Station Eleven is much more than an apocalyptic dystopian novel; it’s a simply worded, deftly crafted story of relationships, fears and survival. Some relationships cross generations, and others cross generations without the participants ever realizing it.
Beginning in the present time, an actor has a heart attack while on stage. We are present as a man attempts to resuscitate him. That night an event occurred that the narrator feared “…was going to be the divide between a before and an after, a line drawn through his life.” We stay with this character for the first section of the book and learn about the life-changing event.
We jump ahead 20 years into the future and follow seemingly unrelated characters as they travel through the wilderness performing Shakespeare. “Sayid, circling her in a tuxedo that Kirsten found in a dead man’s closet.” The storyline continues to jump back and forth between these and several other characters. Emily St. John Mandel has savvy with a needle as she pulls threads of the stories through each other in unexpected and touching ways.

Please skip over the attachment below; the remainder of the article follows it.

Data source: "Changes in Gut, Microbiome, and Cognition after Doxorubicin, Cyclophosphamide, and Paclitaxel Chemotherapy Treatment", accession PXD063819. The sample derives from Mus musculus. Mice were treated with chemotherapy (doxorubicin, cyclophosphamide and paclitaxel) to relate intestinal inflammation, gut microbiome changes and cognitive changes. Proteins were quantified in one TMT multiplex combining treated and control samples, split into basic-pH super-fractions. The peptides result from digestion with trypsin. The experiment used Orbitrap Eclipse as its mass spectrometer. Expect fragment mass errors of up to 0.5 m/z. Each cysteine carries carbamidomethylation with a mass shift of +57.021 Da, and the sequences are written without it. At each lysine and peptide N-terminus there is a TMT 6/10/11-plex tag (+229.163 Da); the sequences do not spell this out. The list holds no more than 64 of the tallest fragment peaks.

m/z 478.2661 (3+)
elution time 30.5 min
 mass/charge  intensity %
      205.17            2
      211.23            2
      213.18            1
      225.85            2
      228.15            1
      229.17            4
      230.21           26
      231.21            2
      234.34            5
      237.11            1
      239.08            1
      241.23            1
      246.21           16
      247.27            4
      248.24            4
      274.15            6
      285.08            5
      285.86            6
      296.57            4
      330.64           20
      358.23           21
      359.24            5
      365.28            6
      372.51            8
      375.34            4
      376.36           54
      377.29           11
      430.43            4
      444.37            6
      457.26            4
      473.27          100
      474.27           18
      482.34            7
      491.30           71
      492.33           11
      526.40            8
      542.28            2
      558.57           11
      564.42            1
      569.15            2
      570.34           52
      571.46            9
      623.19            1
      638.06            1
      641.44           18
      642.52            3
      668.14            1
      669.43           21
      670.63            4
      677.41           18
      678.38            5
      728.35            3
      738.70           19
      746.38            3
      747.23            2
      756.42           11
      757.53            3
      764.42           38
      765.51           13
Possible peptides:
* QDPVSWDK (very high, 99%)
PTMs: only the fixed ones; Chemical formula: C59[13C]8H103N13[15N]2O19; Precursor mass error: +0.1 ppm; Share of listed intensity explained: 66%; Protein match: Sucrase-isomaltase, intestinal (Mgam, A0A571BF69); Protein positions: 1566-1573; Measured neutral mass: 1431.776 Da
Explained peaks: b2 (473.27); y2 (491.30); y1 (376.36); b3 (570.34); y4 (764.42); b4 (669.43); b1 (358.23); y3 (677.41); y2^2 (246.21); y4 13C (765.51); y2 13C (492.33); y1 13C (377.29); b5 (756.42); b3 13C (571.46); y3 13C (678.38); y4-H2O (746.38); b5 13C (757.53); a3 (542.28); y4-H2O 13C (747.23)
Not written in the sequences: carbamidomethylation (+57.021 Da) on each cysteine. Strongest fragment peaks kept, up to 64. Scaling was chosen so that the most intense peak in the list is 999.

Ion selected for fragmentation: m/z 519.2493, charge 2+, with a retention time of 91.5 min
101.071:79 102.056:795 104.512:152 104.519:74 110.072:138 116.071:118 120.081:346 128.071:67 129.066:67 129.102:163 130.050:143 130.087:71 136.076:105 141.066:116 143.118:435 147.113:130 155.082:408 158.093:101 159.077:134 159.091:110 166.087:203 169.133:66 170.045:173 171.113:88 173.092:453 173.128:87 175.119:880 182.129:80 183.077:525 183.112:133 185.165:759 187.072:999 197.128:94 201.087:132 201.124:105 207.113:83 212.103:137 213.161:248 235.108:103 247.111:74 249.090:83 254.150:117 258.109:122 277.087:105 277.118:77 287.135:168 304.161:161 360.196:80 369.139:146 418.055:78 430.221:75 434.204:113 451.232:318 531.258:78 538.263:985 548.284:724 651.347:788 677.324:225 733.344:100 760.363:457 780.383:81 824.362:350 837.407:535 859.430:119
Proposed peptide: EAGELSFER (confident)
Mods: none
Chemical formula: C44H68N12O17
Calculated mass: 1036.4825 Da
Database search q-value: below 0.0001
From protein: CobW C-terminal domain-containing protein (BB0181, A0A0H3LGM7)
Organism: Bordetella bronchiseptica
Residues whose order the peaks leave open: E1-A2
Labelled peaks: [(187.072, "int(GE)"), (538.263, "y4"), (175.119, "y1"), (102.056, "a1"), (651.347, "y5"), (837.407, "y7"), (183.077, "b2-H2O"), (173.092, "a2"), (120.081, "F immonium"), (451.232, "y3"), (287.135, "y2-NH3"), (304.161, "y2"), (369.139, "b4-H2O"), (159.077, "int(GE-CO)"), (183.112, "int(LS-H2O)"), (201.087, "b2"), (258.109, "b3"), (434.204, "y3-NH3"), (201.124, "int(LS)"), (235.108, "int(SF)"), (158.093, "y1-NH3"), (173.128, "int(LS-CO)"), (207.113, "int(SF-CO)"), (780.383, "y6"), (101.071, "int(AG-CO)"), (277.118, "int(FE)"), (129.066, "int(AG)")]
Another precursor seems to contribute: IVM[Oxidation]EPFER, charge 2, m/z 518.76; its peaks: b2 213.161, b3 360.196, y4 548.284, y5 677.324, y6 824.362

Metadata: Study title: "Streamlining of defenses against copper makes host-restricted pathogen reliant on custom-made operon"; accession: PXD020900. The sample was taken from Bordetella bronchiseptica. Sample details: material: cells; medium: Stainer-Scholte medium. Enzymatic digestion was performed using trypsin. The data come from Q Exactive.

(pic of Emily St. John Mandel from The New York Times)
The diversity of sex, race and class of the characters is natural and appealing, as is the balance of vague plot lines to the ones that end with a definitive period.
One character has a love hate relationship with the small island of his birth compared to the complex city life of his successful adulthood. “It was the most beautiful place I have ever seen. It was gorgeous and claustrophobic. I loved it and I always wanted to escape.”
Another character chooses to encase herself in a shell of protection, not allowing herself to feel by repeating the phrase, “I repent nothing.” This same character writes the words, “I stood looking over my damaged home and tried to forget the sweetness of life on Earth,” in a book which greatly impacts some of the survivors.
In an attempt to avoid revealing any of the fulfilling plot discoveries that one experiences while reading Station Eleven, let me leave my review with the reassurance that this was the rare title that each member of my book club reviewed as “Loved.”
My rating: 5 of 5 stars
Pub date: September 9, 2014
Page Count: 333